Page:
George Mason Law School

Register a voter, get $10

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December 5, 2007

7:26 PM

p. Get a student to register to vote in Williamsburg and receive $10.

p. That’s the gist of the Williamsburg Civic Engagement Act, which earmarks $15,000 to pay for the registrations and was passed by the Student Assembly last Tuesday. So far, 108 students have signed up for training to register other students.

p. Williamsburg officials voiced concerns.

p. “It is highly unusual to pay people for the number of individuals that they persuade to register to vote,” Mayor Jeanne Zeidler said. “In [the] past, people have been encouraged to register and to vote out of political belief and/or conviction, not as a business opportunity for others.”

p. “The potential for abuse is present in this proposed procedure,” she added. “I question whether it is ethical and fear that it might undermine the democratic process.”

p. But student senators say the bill is necessary to ensure that students are fairly represented and that paying to register select voter groups is not a new concept.

p. “[This] is not only legal and ethical, but also crucial,” Sen. Walter McClean ’09, who sponsored the bill along with Senate Chair Matt Beato ’09, said.

p. “There are many private grants available for registering political minorities of all types.”

p. SA President Zach Pilchen ’09 said that there were many safeguards against abuse, including the provision that nobody affiliated with the SA would be eligible to receive payment for registering voters.

p. “We are absolutely not paying people to vote,” Pilchen said. “People cannot be paid for registering themselves. If we find out that there have been any moneymaking schemes, where people say, ‘you get $3 to register to vote, and I’ll keep $7,’ that person is not only going to not get any money, but they know they are going to be honor counciled.”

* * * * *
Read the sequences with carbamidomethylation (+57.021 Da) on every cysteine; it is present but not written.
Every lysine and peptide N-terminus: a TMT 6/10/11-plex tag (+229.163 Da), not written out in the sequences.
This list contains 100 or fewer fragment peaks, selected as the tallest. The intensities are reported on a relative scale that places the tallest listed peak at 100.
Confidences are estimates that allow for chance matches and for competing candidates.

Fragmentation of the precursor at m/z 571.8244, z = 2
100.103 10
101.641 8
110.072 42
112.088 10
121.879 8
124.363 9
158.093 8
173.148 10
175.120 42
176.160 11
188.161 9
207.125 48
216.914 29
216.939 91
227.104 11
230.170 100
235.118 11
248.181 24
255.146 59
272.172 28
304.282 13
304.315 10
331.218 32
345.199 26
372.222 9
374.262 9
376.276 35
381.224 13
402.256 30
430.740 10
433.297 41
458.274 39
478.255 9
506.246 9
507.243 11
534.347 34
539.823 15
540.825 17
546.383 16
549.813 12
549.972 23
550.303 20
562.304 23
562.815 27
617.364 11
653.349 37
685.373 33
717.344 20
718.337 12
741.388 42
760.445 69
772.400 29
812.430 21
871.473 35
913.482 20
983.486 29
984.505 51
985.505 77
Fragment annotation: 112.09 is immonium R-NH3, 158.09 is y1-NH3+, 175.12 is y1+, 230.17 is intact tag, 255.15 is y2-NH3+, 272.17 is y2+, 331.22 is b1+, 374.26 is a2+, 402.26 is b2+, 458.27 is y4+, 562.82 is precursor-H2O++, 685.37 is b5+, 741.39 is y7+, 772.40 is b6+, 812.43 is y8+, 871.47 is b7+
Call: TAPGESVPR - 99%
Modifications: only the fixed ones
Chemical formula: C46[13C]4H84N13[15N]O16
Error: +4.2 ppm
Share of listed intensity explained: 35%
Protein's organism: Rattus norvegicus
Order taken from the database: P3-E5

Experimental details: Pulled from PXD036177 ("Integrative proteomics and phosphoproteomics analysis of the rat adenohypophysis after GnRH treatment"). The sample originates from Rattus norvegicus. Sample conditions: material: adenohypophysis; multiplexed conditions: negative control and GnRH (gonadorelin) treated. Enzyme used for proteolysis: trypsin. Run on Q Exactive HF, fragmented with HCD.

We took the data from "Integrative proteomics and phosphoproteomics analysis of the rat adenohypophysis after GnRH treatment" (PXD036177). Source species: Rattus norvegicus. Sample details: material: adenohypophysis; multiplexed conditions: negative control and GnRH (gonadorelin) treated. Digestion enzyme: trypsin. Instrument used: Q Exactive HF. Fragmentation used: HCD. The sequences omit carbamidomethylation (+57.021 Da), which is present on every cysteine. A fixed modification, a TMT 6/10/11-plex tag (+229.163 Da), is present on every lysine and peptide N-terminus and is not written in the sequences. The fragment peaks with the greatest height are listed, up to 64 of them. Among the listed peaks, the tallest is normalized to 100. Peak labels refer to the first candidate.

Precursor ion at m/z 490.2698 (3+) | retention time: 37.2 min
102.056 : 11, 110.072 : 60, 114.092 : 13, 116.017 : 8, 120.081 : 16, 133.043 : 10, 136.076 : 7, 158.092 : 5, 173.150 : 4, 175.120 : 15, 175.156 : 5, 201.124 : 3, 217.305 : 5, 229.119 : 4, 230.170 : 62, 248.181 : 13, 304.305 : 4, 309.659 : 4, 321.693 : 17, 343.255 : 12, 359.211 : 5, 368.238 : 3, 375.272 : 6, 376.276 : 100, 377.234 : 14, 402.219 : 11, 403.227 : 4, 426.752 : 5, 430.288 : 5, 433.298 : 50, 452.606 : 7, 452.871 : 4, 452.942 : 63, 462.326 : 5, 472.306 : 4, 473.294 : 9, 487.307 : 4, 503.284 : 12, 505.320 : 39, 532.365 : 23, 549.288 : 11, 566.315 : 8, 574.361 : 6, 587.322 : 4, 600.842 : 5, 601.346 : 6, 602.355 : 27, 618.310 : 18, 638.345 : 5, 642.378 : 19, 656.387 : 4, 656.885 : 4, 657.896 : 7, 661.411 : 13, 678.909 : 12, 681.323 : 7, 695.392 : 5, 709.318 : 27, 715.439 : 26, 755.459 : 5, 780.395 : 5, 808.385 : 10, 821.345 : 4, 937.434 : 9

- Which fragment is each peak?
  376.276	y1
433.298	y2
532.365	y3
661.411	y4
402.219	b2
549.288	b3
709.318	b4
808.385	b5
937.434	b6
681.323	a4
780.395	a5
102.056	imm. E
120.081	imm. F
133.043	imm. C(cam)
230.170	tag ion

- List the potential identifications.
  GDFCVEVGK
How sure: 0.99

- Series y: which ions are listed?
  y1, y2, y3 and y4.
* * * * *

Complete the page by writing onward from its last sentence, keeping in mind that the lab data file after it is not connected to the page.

p. Pilchen also said that the SA is going to widely publicize the offer so that everyone in the student body would have equal opportunity to participate.

p. Government professor John Gilmour said that there could be a problem if mandatory student fees were involved.

p. “A student might reasonably ask why their fees should be going to fund a political campaign,” Gilmour wrote in an e-mail. “It is not for a particular candidate. But it is still very political. And why should bounties be needed? If students want to vote, they can register entirely on their own.”

p. Pilchen said that none of the $15,000 would come from mandatory student fees. It will instead come from money that the SA has raised through their own fundraising projects, which include sales of refrigerators, microwaves and final exam care packages.

p. “This isn’t money that students have paid in their tuition.” Pilchen said, adding that the money comes from the same fund that has been used to pay for flowers for Sandra Day O’Connor, “Know Your Rights” cards for students and SA pizza parties.

p. There was initially debate in the senate regarding the legality of paying for student voter registration, but senators checked with the Virginia State Board of Elections.

p. “The Code of Virginia does not expressly prohibit compensating individuals [for] working on voter registration drives,” Gary Ellis, voter registration coordinator for the board, wrote in a letter.

p. McClean said that the bill is not only legal and good for students, but good for the community as well.

p. “I think citizens only stand to benefit from students being more active in the community.”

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